What Are The Metal Plans And How Do They Differ?

The “Metal” plans are the classifications of coverage that are used. It simplifies the comparison process, especially when multiple policies are being considered. The four tier choices are Platinum, Gold, Silver and Bronze. The basic difference is the out-of-pocket costs that are expected to be paid. This is also referred to as “cost-sharing.” Lower tiers are more likely to place a deductible on prescriptions and specialty office visits.

For example, the Platinum contract (the most expensive),  has copays, coinsurance, and deductibles that are expected to pay 90% of anticipated healthcare costs. The Gold contract is 80% and the Silver plan 70%. The cheapest contract (Bronze) is expected to pay about 60% of the average anticipated medical costs. Thus, it is the least expensive Metal option.

However, often, the “Silver” options  provide the best combination of value and benefits. Through cost-sharing, which is unique to Silver-tier plans, you can enroll in a plan that has Gold or Platinum features at a discounted rate. This is because at certain income levels, the deductible and copays reduce by as much as 75%. It’s not unusual for a monthly premium to reduce from $1,000 to $150 with a deductible reduction from $6,000 to $600. Office visit and prescription drug copays also reduce. And most importantly, maximum out-of-pocket expenses reduce.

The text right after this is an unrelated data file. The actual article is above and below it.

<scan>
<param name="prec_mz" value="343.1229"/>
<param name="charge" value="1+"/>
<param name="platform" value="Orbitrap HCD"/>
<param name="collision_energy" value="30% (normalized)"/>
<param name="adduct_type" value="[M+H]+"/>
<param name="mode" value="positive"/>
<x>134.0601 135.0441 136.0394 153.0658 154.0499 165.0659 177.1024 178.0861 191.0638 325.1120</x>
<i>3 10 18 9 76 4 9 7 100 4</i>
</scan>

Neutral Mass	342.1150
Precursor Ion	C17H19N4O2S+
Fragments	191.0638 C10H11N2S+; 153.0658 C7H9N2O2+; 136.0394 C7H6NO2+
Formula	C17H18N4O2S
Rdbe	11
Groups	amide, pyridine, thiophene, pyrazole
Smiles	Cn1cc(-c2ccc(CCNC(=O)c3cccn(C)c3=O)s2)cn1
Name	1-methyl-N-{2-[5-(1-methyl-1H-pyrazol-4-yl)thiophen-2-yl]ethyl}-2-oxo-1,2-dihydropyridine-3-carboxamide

During Open Enrollment, you can change from one plan/tier to another without any penalty or medical underwriting. Thus, if during the prior year, you were treated for expensive medical conditions that were no longer a concern, you could conceivably change to an alternative policy with a lower premium and higher deductible. And vice verse of course. Once you reach age 30, a catastrophic plan can no longer be purchased, although future legislation may allow more consumers to buy basic major medical coverage.

How Are My Pre-Existing Conditions Covered?

Answers To Open Enrollment Through Health Exchanges

Pre-Existing Conditions Now Covered On All Qualified Healthcare Plans

Medical conditions do not factor in rate calculations. It does not matter if treatment is planned in the future, or there were health issues in the past. The prices of coverage are solely based on your age, state of residence, zip code, household income, and your tobacco usage. Medical questions are not asked on the short application, and a physical examination is not required for enrollment. There is also no cap on the amount of benefits paid for a specific illness or for the entire year.